“We take seriously North Korea’s attack that aimed to create destructive financial effects on a U.S. company and to threaten artists and other individuals with the goal of restricting their right to free expression,” said the White House.
In the Sony film “The Interview,” two U.S. journalists invited to visit the DPRK head of state are coached by the CIA to kill him. The film ends with the Korean leader being blown up. This is what the U.S. government calls “artistic expression.”
In November, large amounts of data taken from Sony’s computers were released to the public, including many embarrassing and racist emails by top company officials.
Very quickly the FBI officially charged the DPRK with being the hacker. But computer experts have cast serious doubts on that.
Scott Borg, director and chief economist of the U.S. Cyber Consequences Unit, said to CNBC: “Most of the things the attackers were actually doing don’t point to North Korea. None of their activity inside Sony’s networks was focused on the film North Korea wanted to suppress. In fact, the demand for the film to be suppressed came relatively late in the communications that seem to have come from the attackers. It seems to have been added as an afterthought.
“The forensic evidence that does point to North Korea is all ambiguous and circumstantial. It mostly involves software being re-used that was widely available and servers being used that any skilled hacker could have accessed. … What’s more, any attackers capable of carrying out these specific attacks would also have been capable of faking the supposed evidence.” (“North Korea May Not Have Been Behind Sony Hack,” cnbc.com, Jan. 2)
Who else might hack Sony? Borg points out that “Sony carried out a cyber attack on its own customers in 2005-7 by putting root kits into their computers in an effort to catch them in copyright infringement.” Borg goes on to describe an “escalating” conflict between Sony and the “hacking community.”
The DPRK has demanded a joint investigation of the Sony hack. The U.S. has refused.
Long history of U.S. assassinations of world leaders
Sony’s movie is war propaganda, not “free expression.” Sony and the film’s creators consulted with high officials from the U.S. State Department while preparing the film, particularly the graphic scenes simulating the assassination of DPRK leader Kim Jong Un. The officials all gave their stamp of approval.
Not coincidentally, in December a group hostile to the DPRK said it plans to attach CDs of “The Interview” to balloons and float them into north Korea. (hollywoodreporter.com, Dec. 16)
The list of world leaders in the crosshairs of U.S imperialism is long. The U.S. tried many times to kill Fidel Castro, but failed. However, the CIA, Pentagon and State Department were successful in bringing about the deaths of Salvador Allende of Chile, Patrice Lumumba of the Congo, Sukarno of Indonesia, Moammar Gadhafi of Libya and Slobodan Milosevic of Serbia. Even long-time allies who became ineffective faced the long knives of U.S. “intelligence,” including dictator Rafael Trujillo in the Dominican Republic and Ngo Dinh Diem, the first president of South Vietnam.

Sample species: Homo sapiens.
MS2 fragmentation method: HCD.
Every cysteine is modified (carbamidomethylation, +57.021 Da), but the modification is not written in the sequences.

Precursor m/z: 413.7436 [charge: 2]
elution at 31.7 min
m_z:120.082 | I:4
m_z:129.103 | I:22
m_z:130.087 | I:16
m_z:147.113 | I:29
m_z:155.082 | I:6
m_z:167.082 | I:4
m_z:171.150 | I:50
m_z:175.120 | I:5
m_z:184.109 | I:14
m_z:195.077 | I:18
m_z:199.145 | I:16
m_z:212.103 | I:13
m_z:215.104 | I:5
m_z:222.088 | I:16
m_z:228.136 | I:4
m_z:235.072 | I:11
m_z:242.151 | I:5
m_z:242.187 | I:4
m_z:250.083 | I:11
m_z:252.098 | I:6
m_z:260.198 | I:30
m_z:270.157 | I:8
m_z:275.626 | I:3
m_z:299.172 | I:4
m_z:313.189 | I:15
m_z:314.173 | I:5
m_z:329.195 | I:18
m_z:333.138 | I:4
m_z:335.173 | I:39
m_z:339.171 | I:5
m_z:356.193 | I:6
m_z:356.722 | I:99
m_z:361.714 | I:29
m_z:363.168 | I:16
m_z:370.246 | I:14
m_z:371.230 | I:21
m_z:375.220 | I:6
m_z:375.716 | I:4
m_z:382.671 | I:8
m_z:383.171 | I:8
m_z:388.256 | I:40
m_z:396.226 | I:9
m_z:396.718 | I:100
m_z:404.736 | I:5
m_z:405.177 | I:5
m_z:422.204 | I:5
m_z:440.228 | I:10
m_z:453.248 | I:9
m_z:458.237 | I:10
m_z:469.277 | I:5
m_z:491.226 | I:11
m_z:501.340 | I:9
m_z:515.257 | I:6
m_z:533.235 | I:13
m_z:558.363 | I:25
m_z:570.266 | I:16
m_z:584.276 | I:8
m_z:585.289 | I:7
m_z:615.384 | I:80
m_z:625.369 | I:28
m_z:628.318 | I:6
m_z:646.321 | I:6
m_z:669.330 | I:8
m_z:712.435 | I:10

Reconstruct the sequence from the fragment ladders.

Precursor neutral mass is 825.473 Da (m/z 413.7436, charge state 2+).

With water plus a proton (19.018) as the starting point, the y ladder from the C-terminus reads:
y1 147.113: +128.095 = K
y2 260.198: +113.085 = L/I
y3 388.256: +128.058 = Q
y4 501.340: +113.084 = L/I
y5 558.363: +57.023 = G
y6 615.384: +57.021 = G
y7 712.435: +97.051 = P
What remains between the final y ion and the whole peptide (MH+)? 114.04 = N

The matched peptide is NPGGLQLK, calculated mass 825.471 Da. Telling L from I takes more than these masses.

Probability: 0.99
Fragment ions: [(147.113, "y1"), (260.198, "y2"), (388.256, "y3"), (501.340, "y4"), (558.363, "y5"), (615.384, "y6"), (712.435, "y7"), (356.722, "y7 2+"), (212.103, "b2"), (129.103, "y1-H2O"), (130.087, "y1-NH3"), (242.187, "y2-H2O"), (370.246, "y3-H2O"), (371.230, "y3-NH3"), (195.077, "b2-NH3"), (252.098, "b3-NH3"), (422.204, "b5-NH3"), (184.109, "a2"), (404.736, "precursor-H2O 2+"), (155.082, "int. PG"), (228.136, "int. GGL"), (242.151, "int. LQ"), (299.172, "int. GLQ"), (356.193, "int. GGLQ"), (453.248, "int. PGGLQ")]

When the Lumumba assassination and the attempted killings of Castro were exposed by the Senate’s Church Committee in the 1970s, the White House officially declared such assassination attempts were illegal. Later, President Ronald Reagan even issued Executive Order 12333, one provision of which states: “No person employed by or acting on behalf of the United States Government shall engage in, or conspire to engage in, assassination.” (archives.gov, Dec. 4, 1981)
But that was for public consumption. No government official ever obstructed U.S. imperialism in any way from using assassination of targeted world leaders to forward its own banking and corporate interests.
When NATO bombers dropped three bombs on Milosevic’s private villa in 1999, then Deputy Attorney General Eric Holder — now attorney general — called it legal. “There has not been any attempt on the part of the United States to target any particular individual.” (“Is It legal to Kill Qaddafi? – Probably So,” foreignpolicy.com, June 6, 2011)
Release of “The Interview” came shortly after the Senate released its report on the CIA’s worldwide torture campaign. It was also timed to coincide with a new U.S. campaign charging the DPRK with “human rights” violations.
But there’s greater resistance to this kind of pro-war propaganda than there used to be. What is bringing young people into the streets is the reality that unarmed Black people are being gunned down or strangled in the streets of the U.S. by racist cops, that even a 12-year-old child can be killed by cops when playing with a toy gun, and that the U.S. keeps more people in prison than any other country on the planet.
U.S. imperialism is in no position to charge any other country with human rights violations.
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